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Wayland's Smithy

Near Uffington, Oxfordshire

Location Guide

Wayland Smithy, is a smaller multi chambered long barrow just to the north and accessible off the Ridgeway, located within walking distance for anyone from Uffington White Horse   and Uffington Castle.

There are a number of these long barrows, often collectively called the Severn-Cotswold tombs, passage graves or multi chambered long barrows. Some can be found on the Marlborough Downs some on the Cotswolds, others near Stroud and quite a few in Somerset. They vary is size from the West Kennet Long Barrow which is the largest and best preserved, to small ones with multiple entrances that are difficult to enter.  It is likely that some remains at other places around the UK were of a similar design before the earth was eroded away, and some stone circles are the remains of these as well.  The basic design is a number of upright stones, creating a passage  with side chambers off, and larger flat rocks balanced on top of these, with smaller stones used to infill the holes. The whole lot is then covered with earth. A stone front is often then found around the main entrance and this may have a blocking stone at the front. Some have a major entrance that turns out to be a dummy, the main entrance being elsewhere. Some are edged in stones.

There is an assumption that they were graves, as some have had skeletons found in them. In some case a large number of skeletons, in others just the remains of a single person or a couple. There is the possibility that some at least were originally the insulated and safe part of a house with rooms for keeping either items safe, food at a cooler temperature or just a place that you could go so as not to freeze in winter. In Cornwall and some other places ancient stone villages had underground cave like structures connected to some houses or as a feature within the community. They may have been reused as graves later or perhaps the entrance was sealed to keep out the cold and the occupants suffocated, making it their grave.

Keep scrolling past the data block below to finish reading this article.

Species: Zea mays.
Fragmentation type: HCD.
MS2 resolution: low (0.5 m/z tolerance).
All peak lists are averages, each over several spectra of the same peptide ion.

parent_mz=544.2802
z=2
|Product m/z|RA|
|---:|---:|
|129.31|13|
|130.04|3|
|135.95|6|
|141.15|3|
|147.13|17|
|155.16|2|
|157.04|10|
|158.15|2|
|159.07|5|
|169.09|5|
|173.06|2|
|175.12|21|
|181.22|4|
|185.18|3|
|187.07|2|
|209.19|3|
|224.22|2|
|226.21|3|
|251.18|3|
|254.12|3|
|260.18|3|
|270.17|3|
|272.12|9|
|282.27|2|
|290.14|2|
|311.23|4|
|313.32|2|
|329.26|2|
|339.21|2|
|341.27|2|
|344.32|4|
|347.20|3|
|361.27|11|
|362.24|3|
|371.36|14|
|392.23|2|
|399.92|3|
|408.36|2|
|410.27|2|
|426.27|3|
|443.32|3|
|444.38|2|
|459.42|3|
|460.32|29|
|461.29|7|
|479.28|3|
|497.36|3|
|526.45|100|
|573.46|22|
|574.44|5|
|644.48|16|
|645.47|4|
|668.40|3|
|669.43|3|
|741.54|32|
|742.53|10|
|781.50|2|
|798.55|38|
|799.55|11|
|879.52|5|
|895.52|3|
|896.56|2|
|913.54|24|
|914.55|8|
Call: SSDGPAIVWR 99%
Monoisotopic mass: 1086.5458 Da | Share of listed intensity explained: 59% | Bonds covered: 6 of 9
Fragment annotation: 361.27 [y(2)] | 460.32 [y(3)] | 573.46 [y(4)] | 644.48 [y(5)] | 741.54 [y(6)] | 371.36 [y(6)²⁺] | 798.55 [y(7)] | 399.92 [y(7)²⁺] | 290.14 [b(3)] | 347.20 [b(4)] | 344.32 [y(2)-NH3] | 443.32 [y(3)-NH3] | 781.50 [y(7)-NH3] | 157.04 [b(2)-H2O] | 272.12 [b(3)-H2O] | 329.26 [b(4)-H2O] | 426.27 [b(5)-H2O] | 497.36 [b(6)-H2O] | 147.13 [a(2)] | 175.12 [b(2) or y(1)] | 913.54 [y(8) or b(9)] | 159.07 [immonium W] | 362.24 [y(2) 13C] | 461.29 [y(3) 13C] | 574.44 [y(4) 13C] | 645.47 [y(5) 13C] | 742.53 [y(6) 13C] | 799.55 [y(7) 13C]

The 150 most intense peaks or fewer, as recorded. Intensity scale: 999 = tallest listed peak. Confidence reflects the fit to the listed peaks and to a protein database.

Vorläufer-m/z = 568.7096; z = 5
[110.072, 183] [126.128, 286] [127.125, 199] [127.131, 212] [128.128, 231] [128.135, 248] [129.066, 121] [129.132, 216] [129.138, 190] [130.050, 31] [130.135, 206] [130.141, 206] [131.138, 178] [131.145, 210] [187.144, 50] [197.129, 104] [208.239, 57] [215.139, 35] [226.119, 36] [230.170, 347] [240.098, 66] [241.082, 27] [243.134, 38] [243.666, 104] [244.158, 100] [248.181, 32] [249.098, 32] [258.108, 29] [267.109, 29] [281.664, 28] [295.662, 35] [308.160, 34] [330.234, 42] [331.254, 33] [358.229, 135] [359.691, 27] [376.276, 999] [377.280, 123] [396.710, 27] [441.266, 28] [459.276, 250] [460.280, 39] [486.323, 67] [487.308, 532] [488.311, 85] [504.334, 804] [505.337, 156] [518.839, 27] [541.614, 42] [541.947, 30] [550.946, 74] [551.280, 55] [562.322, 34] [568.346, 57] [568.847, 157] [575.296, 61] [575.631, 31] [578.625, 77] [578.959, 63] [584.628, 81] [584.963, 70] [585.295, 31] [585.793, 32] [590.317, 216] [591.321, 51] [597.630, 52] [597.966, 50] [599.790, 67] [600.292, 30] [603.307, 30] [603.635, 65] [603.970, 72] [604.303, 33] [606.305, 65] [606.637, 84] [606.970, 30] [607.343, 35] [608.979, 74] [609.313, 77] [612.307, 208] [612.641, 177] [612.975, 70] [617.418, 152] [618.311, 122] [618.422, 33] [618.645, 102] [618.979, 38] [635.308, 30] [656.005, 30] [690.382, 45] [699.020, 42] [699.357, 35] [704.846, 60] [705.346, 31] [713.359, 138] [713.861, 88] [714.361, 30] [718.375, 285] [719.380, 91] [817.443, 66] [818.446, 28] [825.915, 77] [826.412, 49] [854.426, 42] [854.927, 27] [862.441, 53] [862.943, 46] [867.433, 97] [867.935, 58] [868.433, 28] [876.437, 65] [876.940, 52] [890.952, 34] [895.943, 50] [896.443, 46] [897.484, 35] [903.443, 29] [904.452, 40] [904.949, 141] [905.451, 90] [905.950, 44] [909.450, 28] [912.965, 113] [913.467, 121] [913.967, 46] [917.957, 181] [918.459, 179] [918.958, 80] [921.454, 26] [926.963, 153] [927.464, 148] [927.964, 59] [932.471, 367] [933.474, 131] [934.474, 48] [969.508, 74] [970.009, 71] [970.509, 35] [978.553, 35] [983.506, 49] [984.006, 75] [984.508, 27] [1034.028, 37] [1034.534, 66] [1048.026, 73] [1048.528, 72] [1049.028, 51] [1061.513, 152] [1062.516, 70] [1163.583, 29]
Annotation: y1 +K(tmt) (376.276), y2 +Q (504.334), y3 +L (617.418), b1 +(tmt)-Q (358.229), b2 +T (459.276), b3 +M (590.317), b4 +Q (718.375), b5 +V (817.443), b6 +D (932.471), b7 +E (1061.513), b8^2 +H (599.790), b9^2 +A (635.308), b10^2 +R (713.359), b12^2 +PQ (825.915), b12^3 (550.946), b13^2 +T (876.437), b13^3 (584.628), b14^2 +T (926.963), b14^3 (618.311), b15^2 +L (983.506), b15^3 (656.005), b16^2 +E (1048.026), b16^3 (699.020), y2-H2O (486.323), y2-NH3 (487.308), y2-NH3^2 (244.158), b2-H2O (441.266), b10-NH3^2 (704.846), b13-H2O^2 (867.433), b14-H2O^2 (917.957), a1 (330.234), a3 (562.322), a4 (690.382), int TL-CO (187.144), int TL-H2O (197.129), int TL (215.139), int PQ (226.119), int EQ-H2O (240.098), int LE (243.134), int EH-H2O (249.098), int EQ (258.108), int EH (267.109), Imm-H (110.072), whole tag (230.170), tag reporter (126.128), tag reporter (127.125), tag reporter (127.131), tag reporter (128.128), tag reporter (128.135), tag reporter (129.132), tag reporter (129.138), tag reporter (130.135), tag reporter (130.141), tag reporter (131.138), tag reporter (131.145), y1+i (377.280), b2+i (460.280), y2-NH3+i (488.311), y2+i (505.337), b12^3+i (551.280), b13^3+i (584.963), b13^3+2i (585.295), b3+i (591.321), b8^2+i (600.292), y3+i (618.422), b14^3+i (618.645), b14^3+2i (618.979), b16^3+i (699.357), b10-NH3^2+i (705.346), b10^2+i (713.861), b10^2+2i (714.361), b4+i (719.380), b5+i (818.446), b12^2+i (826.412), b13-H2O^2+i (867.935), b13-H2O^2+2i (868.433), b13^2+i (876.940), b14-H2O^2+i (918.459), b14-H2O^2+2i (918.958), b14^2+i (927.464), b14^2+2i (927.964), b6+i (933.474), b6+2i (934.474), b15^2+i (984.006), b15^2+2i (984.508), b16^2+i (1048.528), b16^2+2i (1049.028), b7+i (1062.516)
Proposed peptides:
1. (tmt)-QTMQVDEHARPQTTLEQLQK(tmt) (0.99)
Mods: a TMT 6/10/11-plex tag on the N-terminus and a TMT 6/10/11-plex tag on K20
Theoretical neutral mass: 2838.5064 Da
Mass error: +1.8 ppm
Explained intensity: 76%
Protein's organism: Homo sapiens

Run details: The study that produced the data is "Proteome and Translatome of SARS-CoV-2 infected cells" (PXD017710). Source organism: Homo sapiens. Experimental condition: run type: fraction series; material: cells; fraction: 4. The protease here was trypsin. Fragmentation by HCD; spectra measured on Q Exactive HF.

Wayland's Smithy, is thought to have first been built as a multi cambered oval barrow structure, around 25 by 45ft, around 3,700BC (over 5,700 years ago) in this phase it had a stone floor, wooden walls and stone edging. It was modified and the stone chambered long barrow built in front and over the older one, so the first one is evident now only by slight bowing and some stones on the edges. This second development was around 300 years later in around 3,400 BC. It was restored to look like it does today in 1963.  The mound is 185ft long and 43ft wide at the widest southern end, where the entrance is. The edge has a stone curb around it. The earth comes from two flanking ditches that are about 60 foot long.  Post holes at the entrance end suggest a building or larger front existed. There are two side chambers and one main chamber. The front has 4 large Sarsens, there were originally six but two have disappeared over time.